- Blockchain: A Technical Perspective
- Blockchain for Enterprises
- Essential Maturity Imperatives for Enterprise Blockchain
- Token Revolution
- Understanding Digital Asset (Token) Fungibility: Opportunities and Challenges Related to Token Valuation and Blockchain Ecosystems
- Considerations for Meaningful and Sustainable Blockchain-Powered Business Networks
- Chapter Summary
Blockchain for Enterprises
As we examine the facets of blockchain technology and their potential benefits to enterprise applications, we realize that the blockchain landscape is fragmented, with many innovative approaches in use to apply this technology to problem solving. This innovation leads to specialization, with each blockchain vendor offering a variant trust system, a different approach to one or more of the blockchain core components (such as the shared ledger, consensus, smart contracts, and cryptography) that addresses a specific business use case. These specialized vendors have defined business use cases that benefit from blockchain’s robust trust system, which allows for speed that matches the consumer’s expectations of the digital world. The tenets of blockchain—such as decentralized, distributed, global, and permanent code-based programmable assets and records of transaction—can be instrumental in managing such interactions, allowing them to keep up with the speed of the Internet.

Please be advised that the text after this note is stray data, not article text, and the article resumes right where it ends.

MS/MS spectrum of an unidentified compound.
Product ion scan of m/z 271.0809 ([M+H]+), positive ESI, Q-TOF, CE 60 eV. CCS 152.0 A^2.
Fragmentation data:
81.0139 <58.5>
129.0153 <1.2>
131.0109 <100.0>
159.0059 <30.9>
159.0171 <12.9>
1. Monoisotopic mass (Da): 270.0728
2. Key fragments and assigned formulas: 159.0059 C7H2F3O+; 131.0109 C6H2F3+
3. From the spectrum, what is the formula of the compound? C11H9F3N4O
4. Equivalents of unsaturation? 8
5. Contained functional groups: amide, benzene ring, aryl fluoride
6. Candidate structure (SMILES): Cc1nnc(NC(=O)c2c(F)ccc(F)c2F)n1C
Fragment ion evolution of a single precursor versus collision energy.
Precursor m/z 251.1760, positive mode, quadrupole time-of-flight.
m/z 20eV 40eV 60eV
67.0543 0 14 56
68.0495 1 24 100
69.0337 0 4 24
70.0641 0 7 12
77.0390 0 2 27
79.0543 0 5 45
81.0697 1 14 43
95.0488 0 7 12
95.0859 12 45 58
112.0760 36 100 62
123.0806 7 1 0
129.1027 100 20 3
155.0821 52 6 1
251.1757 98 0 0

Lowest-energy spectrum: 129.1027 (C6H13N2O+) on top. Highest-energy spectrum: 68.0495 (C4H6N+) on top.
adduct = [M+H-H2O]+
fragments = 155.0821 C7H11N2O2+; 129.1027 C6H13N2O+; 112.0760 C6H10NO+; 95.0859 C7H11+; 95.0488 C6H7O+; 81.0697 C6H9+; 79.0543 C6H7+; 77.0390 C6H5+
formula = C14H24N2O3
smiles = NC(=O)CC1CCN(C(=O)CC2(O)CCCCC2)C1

As we contemplate the benefits of blockchain technology, we must also consider the adoption of blockchain by enterprises as a mainstream application transaction system. We suggest caution when using blockchain in enterprise application platforms that are burdened by legacy and evolving model-driven designs.
In this section, we attempt to demystify blockchain and outline the challenges that might occur when an enterprise adopts blockchain technology. We also focus on three primary areas that help describe blockchain in the context of an enterprise, as shown in Figure 3.2.
Figure 3.2 Enterprise blockchain.
Enterprise View of Blockchain: Technology and Business Domain
When we discuss the technology landscape and enterprise adoption of blockchain, we should draw a distinction between permissioned and permissionless blockchain. Although this distinction is not simple, both types (and their variations) have a few things in common:
The technology components
The thematic elements of blockchain technology—that is, trust, transparency, and disintermediation
What is different between the two blockchain types is the business model and the resulting incentive economic model that govern the technology infrastructure:
The permissionless models rely on an incentivized economic structure that uses systemic crypto assets (such as cryptocurrencies) to maintain the ecosystem balance and participation.